Remarkable Creatures

Quite behind on some book reviews and a few other update posts. Today we’ll start with a review of Remarkable Creatures by Tracy Chevalier.


I read this book as part of one of the three or so bookclubs of which I am a part. Chevalier also wrote Girl With A Pearl Earring and The Lady and the Unicorn, among others. The group in the bookclub wanted to read something a bit lighter than some of the heavier, meatier things we had all been reading lately. This was a good choice for just that. When I say light, however, I don’t mean that it wasn’t worthwhile, merely that it wasn’t too elaborate or complex nor was the material itself emotionally dense.

Based on the real life of Mary Anning, a fossil hunter from the 1800’s whose discoveries contributed to the continued scientific analysis of ancient creatures and their, as well as our, place in history. Along with Mary there is her somewhat unlikely friend, Miss Elisabeth Phillpot, a spinster among spinsters who has moved to Mary’s area of the English Coast in her and her sisters’ marriageless exile and discovered her own love of ‘curies’ or the fossils that she discovers ‘upon beach.’

The story is about both the amazing discoveries made by Mary and the friendship between two women of different ages and social groups. It was a well told story revealing many sides to the restrictions and freedoms in the lives of women of different social strata and shone light on the obvious disregard given to women of the time from the scientific community. There is a bit of Jane Austin here, not only because it is set in the same time and deals with the same financial, social and emotional issues she addressed, but also in the general flavor of the novel. Miss Phillpot’s internal commentary on being a woman, and particularly a spinster, in the world with comments like, ‘It is so tiresome being a lady’ seem to be a gentle tip of the bonnet to the Austin canon.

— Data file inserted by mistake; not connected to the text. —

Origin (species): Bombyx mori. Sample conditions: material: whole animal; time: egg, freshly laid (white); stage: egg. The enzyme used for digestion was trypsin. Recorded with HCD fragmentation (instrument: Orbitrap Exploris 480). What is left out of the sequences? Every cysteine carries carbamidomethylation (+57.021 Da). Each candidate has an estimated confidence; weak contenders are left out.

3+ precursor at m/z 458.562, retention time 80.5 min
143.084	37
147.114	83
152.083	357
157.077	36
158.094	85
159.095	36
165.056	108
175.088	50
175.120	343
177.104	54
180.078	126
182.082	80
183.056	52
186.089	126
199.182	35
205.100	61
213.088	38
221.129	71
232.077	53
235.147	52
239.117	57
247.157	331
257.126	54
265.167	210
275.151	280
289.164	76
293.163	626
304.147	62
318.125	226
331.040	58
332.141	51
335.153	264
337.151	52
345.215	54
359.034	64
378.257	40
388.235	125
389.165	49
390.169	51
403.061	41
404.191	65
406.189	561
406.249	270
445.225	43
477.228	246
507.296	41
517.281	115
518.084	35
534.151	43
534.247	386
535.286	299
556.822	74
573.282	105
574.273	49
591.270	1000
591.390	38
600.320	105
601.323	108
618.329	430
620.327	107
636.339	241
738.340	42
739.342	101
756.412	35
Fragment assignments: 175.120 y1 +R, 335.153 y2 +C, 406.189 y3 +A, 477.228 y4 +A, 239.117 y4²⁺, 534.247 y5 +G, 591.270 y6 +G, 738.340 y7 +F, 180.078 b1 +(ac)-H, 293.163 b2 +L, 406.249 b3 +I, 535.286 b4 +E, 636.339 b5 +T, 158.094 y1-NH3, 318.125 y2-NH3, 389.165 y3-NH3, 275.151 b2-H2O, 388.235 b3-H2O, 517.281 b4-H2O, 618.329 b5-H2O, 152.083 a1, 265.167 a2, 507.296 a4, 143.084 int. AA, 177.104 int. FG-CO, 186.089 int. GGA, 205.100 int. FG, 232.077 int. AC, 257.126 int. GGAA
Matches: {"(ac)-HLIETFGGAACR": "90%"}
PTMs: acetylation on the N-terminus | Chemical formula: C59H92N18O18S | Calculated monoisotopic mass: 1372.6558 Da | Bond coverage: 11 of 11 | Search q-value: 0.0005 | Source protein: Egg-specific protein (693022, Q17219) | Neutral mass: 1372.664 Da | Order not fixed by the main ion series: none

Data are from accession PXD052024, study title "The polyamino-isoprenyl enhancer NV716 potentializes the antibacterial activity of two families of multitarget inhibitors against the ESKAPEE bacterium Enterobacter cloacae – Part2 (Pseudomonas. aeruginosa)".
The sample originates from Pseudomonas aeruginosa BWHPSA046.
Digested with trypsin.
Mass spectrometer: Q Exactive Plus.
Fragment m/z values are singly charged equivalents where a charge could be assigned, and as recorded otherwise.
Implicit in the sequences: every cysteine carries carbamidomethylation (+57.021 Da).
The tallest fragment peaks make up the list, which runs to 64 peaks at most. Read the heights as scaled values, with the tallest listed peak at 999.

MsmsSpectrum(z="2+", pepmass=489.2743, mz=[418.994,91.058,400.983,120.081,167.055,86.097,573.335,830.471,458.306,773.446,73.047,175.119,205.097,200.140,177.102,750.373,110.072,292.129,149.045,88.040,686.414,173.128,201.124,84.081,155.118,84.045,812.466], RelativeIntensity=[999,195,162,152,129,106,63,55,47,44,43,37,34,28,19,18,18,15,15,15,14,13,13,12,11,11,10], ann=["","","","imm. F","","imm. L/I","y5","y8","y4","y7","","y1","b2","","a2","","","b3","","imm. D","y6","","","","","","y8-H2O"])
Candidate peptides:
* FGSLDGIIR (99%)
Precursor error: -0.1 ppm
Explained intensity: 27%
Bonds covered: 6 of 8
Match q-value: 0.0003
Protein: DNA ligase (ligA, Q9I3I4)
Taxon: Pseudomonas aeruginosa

In all, a good and worthwhile read. I read this not too long after reading Room (though with some others in between) and there was a common theme, albeit dramatically different setting, of the helplessness of these women and seeking freedom from circumstances beyond their control.

In general, I have had a difficult time getting into books lately. I read a portion of The Girl With The Dragon Tattoo and while the character of Lisbeth is definitely compelling and, in her dark way, heroic, it took forever for me to feel I was in the story. Also, I had a similar experience with Stones From The River. Both of those are good books, but you must begin them with a sense of commitment. Remarkable Creatures was no different. However, I am currently reading a book that on the first page I was curious, by the 10th I was asking questions and shortly thereafter I was hooked. Now that’s the kind of book I’ve been looking for! The Name of the Wind by Patrick Rothfuss.


Reviews forthcoming on
Light Boxes

The Knife of Never Letting Go: Chaos Walking: Book One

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